'* * * It is insisted, however, that the escrow holder is not a mere stakeholder, but has an interest in the transaction, and a legal duty to perform in connection therewith; * * *

 '* * * the bank assumed certain obligations by virtue of the provisions of said escrow instruction. These obligations were principally to pay the money and deliver the documents deposited with it to the respective parties entitled thereto whenever all the conditions of such payment and delivery had been complied with in the manner set forth in the escrow. The fact that the bank had bound itself to perform these obligations did not necessarily prevent it from availing itself of the section of the Code providing for a suit in interpleader. In general, every mere stakeholder has assumed some obligation to those interested or owning the property held by him. His obligation is to deliver the property held by him to the party entitled thereto. But, when a disagreement arises as to the ownership of said property, the holder thereof has not obligated himself to settle said disagreement and deliver the property to either of said parties in the face of conflicting claims thereto. He may do so, but, in case he does act, he does so at his peril, and, if he delivers the property to one not legally entitled thereto, the legal owner thereof may hold him responsible in damages for such wrongful delivery. No one questions the right of a mere stakeholder to avail himself of the relief afforded by section 386 of the Code of Civil Procedure, and to institute an action in interpleader and compel the parties claiming the property held by him to litigate in such action their respective claims thereto, notwithstanding the obligation of the stakeholder to deliver the property to the rightful owner. The bank in this action stands in no different position than that of an ordinary stakeholder.'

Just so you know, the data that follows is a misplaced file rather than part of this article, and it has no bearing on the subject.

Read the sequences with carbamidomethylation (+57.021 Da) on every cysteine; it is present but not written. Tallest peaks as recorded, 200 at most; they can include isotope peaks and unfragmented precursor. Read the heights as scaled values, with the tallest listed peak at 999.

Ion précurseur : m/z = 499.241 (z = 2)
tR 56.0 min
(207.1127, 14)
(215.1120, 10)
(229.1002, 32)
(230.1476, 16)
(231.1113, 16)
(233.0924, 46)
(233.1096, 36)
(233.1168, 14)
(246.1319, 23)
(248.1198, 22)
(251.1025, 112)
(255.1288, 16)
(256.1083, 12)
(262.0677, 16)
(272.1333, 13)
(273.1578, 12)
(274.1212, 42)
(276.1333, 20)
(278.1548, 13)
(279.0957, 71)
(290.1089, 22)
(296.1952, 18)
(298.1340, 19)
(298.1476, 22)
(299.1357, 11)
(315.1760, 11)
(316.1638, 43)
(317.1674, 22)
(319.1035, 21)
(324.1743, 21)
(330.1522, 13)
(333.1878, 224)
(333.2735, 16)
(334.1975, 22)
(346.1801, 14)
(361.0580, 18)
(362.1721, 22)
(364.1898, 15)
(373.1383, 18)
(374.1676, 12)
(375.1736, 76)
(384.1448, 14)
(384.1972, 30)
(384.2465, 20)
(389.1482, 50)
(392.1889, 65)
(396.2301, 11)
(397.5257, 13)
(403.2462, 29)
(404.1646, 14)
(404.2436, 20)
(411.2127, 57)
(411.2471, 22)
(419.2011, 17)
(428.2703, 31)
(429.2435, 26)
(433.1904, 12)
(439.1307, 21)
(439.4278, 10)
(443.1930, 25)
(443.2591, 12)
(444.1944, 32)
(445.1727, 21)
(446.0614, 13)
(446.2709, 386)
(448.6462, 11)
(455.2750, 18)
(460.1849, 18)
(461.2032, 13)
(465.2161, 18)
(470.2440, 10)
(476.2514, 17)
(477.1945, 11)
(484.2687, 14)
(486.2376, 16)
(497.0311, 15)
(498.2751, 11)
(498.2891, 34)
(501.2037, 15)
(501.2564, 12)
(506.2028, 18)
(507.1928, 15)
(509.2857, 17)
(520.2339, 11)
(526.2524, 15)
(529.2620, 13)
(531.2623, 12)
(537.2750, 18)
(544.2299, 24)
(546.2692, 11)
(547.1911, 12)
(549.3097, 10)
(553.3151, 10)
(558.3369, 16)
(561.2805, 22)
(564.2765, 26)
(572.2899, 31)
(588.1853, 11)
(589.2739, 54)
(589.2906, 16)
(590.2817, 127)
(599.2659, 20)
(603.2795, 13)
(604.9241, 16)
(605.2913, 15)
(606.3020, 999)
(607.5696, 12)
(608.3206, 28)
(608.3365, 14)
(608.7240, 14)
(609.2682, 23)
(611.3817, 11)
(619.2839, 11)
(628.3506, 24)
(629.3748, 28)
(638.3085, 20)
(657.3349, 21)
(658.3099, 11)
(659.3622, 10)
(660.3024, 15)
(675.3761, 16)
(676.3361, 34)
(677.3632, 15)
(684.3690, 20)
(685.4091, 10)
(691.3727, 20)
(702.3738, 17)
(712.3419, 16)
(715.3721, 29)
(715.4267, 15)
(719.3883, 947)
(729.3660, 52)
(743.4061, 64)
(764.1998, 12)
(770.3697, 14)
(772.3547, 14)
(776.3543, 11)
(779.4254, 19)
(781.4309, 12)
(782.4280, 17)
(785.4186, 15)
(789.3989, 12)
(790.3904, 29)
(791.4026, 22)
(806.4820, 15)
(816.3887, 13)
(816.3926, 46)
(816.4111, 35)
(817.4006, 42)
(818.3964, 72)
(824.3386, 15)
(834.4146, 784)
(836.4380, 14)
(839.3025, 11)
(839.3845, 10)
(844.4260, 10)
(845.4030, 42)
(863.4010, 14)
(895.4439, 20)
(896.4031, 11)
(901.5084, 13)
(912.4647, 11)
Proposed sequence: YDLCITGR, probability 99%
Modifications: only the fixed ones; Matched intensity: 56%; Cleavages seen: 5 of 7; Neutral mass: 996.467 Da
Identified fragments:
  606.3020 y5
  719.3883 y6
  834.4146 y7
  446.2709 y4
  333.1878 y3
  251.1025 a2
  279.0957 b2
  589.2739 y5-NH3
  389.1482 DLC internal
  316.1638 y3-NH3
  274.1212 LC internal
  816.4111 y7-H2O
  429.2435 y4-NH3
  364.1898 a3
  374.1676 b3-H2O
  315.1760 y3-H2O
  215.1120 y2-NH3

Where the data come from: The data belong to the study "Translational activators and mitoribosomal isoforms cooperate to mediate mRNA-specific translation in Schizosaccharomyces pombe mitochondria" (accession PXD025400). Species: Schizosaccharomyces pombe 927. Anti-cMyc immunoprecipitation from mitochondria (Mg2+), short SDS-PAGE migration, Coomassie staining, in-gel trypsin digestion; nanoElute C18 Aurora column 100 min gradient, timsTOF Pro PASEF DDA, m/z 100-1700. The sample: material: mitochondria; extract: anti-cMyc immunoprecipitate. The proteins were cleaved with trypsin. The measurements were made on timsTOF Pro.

The relationship among the parties in the present case is no different in substance from that in Chase Nat. Bank v. Directorate General of Postal Remittances & Sav. Bank, 95 F.Supp. 733 (S.D.N.Y., 1951). There, the national bank brought an interpleader action in a state court against parties laying claim to certain deposits. The state court directed that the funds be credited to the action and that the bank be released from liability. The action was subsequently removed to the federal district court. On the motion for remand the court held that since the bank was no longer liable to any of the parties, it was not a party within the meaning of § 632.

 The procedural context of the present case is somewhat different because here the bank along with the real party in interest was sued as a defendant.

 This is only a mechanical difference and not one of substance. The doors of the federal courts cannot be ...